These were probably just a temporary hiccup in the snippet generation system in Yahoo!’s SERPs. It looks like they’ve cleared that up. This is actually much less likely to happen with the paid inclusion program since all the titles and descriptions are supplied in highly validated feeds. Yahoo!’s SSP (Search Submit Pro) program can be a great way to get high quality traffic (we use it here at Become.com), and they hold users to a high quality standard. The ALL CAPS title in that listing would get rejected if it were submitted to the SSP program.
I’m gonna steal a page out of ESPN’s book at this point. They bring their experts on and do a thing called “Fact or Fiction”, where the host makes a statement and the expert answers if it’s fact or fiction, and then usually gives a quick explanation. I thought we could do that for some SEO myths.
1) You can’t be hurt by sites that link to you.
Fact. They won’t hurt your ranking; otherwise I could just create a bunch of spammy domains, link to a site I didn’t like and bam! they’re penalized. I might even report my own spam to expedite the process. What having a bunch of spammy sites linking to you may do is draw scrutiny from the spam cops, but if your site’s following all the rules you’ll be fine.
2) It’s good to link out to authority sites in your industry.
“Faction”. It won’t hurt, though doesn’t really help either. Authority linking conveys a minor benefit in Kleinberg-style algorithms like Ask.com’s, but has no real impact in the larger engines.
3) 250 words per page is optimal.
Fiction. Search engines factor in page length when computing keyword density, so there is no optimal length. A product page with 50 words might repeat “ipod” five times and be very readable, but if a 3,000 word essay has “ipod” 300 times that’s probably the result of keyword stuffing.
4) Directory listings are still a valuable SEO tactic.
Fact. Not only is a directory link good for PageRank, it also makes sure you’ll get crawled. Directory pages are commonly used as seed pages for most crawlers. Also, since these directories are human reviewed for acceptance they are less likely to accept blatant spam. In the case of Yahoo! Directory there is also a $300/yr. cost that tends to help keep low quality pages out.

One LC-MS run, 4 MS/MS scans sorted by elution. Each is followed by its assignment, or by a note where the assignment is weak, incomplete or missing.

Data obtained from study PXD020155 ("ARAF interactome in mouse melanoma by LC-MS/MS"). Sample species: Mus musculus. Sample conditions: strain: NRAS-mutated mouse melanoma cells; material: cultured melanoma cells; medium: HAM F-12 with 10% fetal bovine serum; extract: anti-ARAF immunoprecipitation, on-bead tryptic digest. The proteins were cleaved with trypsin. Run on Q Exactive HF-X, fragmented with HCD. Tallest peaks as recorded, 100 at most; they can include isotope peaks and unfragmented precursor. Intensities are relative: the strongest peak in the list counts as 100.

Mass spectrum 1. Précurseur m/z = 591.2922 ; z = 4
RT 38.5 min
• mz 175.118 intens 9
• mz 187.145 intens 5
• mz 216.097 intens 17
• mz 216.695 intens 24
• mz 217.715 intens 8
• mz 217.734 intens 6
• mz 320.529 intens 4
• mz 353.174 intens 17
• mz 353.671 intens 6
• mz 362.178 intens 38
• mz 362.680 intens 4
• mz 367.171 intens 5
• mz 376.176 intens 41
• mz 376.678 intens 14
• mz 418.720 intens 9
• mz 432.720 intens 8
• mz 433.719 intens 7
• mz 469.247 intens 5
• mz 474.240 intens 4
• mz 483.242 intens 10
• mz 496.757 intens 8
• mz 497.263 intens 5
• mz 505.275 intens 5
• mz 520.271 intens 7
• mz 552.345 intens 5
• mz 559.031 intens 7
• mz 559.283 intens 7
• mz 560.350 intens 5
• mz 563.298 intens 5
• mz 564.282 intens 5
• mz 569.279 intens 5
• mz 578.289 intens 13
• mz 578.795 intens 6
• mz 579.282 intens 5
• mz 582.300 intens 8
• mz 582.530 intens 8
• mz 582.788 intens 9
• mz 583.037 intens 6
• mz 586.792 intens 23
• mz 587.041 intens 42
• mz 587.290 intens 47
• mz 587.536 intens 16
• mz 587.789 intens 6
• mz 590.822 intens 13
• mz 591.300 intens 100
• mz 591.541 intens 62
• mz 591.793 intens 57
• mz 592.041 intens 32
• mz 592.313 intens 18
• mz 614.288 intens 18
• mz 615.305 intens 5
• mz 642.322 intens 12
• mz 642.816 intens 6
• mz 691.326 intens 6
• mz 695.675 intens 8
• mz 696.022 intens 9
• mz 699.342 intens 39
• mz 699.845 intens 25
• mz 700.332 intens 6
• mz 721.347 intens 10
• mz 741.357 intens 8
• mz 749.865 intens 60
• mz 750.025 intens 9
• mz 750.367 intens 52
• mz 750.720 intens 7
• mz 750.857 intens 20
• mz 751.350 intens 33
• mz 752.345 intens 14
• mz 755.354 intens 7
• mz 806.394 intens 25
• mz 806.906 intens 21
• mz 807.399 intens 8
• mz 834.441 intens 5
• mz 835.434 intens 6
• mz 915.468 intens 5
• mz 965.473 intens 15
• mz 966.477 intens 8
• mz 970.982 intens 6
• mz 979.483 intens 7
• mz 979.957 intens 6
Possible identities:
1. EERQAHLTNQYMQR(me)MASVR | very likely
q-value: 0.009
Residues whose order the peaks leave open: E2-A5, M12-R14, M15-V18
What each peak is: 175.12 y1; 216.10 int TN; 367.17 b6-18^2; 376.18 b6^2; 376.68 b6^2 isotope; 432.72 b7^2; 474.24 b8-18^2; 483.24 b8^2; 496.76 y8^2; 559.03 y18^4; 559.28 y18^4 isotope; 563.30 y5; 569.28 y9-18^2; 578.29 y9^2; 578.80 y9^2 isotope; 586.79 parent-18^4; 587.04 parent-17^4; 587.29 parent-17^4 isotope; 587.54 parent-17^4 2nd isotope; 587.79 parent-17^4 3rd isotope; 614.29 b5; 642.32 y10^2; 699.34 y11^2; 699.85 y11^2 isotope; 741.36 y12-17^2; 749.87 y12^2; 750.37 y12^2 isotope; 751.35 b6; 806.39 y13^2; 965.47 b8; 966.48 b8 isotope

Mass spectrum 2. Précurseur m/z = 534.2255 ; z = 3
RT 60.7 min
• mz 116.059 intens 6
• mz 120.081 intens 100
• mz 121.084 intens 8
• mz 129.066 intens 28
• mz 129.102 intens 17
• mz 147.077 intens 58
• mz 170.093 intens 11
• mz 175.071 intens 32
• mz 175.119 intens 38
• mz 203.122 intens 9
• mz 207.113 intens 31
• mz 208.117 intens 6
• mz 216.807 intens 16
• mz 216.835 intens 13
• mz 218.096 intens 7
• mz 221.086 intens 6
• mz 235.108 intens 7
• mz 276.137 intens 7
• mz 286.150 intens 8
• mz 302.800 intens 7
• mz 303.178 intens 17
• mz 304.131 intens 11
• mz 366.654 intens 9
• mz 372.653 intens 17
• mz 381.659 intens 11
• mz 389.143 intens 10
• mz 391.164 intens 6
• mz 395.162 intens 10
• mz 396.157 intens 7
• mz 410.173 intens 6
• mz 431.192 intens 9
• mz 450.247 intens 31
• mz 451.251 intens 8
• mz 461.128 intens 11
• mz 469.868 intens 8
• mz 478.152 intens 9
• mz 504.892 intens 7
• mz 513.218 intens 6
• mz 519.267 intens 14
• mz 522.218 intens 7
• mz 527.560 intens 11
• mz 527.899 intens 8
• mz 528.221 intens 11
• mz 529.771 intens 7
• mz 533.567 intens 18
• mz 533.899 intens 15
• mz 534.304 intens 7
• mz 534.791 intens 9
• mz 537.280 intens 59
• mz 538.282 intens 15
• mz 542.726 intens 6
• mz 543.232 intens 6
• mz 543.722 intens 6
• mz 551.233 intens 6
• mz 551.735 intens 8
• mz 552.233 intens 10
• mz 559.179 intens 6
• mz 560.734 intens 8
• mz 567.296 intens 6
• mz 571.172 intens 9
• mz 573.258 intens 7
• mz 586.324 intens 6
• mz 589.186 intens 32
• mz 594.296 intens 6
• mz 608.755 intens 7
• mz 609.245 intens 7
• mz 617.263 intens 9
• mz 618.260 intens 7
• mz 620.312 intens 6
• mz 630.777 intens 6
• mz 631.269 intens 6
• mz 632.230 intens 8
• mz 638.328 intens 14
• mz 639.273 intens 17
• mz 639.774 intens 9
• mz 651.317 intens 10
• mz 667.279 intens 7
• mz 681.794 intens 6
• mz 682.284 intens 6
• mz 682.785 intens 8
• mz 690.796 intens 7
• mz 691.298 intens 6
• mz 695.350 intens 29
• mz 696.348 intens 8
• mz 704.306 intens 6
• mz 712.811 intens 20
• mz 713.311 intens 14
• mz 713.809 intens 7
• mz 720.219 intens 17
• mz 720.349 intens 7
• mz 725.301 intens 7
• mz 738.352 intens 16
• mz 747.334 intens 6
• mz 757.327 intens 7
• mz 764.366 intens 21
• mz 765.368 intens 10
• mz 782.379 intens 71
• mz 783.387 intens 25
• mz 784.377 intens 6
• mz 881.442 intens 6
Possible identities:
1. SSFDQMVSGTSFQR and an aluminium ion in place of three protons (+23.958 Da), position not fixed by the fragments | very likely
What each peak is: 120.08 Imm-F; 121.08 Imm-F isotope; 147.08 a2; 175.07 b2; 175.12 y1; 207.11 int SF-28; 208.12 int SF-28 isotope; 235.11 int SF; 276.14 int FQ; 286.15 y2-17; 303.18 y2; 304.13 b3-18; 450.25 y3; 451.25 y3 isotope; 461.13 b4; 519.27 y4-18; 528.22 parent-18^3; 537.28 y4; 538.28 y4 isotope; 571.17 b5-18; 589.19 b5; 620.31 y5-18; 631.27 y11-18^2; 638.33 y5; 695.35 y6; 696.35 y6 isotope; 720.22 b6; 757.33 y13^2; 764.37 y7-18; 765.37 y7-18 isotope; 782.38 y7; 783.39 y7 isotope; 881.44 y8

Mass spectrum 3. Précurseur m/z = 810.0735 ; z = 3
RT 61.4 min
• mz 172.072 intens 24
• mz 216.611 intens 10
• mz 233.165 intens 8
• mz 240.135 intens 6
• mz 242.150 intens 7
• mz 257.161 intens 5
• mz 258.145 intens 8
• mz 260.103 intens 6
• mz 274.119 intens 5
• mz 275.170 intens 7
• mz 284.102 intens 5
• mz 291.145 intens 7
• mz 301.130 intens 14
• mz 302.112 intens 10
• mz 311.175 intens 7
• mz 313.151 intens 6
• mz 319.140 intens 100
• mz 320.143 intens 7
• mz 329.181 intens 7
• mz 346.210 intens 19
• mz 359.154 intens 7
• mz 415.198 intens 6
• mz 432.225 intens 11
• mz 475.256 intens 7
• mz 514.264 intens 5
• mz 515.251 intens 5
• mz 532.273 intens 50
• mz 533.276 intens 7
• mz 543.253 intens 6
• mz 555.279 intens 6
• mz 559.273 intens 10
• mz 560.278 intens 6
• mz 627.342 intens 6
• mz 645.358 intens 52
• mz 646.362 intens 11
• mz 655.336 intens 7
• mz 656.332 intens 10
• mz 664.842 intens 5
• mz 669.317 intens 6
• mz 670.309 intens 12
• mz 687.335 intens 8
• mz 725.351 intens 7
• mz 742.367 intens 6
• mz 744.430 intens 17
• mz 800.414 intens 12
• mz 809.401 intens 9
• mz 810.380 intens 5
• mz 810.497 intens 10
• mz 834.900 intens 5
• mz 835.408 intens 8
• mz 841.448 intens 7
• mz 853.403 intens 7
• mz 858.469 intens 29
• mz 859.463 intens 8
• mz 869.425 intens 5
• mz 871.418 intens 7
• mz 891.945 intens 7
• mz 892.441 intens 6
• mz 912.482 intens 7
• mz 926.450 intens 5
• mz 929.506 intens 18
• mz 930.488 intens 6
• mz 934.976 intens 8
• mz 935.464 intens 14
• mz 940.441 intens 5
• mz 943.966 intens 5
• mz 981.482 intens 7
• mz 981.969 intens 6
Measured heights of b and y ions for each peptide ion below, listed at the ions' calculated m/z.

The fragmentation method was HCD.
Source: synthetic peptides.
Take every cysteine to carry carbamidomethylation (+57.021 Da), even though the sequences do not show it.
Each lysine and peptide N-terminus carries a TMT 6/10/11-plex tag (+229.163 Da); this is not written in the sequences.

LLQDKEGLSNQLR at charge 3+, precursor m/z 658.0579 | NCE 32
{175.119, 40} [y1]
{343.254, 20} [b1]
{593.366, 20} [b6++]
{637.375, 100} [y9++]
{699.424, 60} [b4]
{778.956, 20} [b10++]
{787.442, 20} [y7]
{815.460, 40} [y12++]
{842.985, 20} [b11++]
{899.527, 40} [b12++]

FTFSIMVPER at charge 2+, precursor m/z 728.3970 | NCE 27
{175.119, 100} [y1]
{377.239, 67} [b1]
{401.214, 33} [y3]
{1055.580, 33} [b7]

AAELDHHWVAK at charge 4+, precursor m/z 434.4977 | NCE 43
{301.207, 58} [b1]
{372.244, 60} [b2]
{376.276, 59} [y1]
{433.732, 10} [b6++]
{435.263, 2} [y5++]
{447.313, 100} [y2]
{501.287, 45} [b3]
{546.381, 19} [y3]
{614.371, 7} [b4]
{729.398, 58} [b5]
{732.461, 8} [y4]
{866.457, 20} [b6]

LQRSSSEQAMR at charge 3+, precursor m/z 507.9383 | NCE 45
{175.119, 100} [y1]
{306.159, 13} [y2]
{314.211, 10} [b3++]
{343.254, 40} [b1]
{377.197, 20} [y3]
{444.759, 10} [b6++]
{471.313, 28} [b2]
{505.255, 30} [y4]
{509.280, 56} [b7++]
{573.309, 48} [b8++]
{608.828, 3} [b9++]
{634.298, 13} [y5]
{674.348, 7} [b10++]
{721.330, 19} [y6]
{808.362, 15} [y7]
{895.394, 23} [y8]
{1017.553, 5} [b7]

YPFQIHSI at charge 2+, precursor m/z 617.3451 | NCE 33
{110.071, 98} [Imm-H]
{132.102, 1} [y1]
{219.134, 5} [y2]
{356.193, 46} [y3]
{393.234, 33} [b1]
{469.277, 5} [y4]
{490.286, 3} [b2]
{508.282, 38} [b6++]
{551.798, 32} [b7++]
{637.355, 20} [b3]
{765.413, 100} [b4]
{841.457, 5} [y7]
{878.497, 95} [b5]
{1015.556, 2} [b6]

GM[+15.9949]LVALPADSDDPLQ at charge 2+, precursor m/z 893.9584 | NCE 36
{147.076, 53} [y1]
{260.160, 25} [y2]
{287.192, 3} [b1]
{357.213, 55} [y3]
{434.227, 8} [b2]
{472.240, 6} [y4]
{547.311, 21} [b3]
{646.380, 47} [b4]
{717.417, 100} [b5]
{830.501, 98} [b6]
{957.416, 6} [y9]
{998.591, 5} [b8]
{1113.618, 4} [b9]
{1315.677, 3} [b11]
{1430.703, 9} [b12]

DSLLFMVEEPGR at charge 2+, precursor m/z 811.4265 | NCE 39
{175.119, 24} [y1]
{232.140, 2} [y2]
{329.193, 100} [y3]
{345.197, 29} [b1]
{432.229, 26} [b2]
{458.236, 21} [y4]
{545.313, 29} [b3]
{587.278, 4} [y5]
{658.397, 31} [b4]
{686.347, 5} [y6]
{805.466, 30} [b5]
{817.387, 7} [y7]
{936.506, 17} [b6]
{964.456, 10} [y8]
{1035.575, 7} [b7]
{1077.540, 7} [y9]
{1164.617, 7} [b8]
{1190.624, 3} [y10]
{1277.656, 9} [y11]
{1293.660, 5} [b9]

5) Registering a domain for several years is a good SEO tactic.
Fact. There is a minor benefit to domains with longer registrations. It shows that the site is planning on being around a while, and makes it more costly for spammers to buy disposable domains. Just like when the IRS determines who to audit, each “flag” is worth a certain amount, and if you score too highly, boom – you’re audited. A single year registration is just one flag.
6) Private/hidden domain registration is a bad SEO tactic.
Fact. This is one more potential “flag” that can earn you points to a spam audit. It works well for spammers who are attempting to keep the engines from finding all their sites in one swoop. Those guys are in the business of disposable domains; if you’re not it’s better to avoid this tactic.
Coming up in Pt. 3: Froogle, Become.com, shopping search, and SEO for retailers
[tags]seo, sem, google, yahoo, msn search, msn live search, ask.com, jon glick, personalized search, local search, link building, link buying, reciprocal linking[/tags]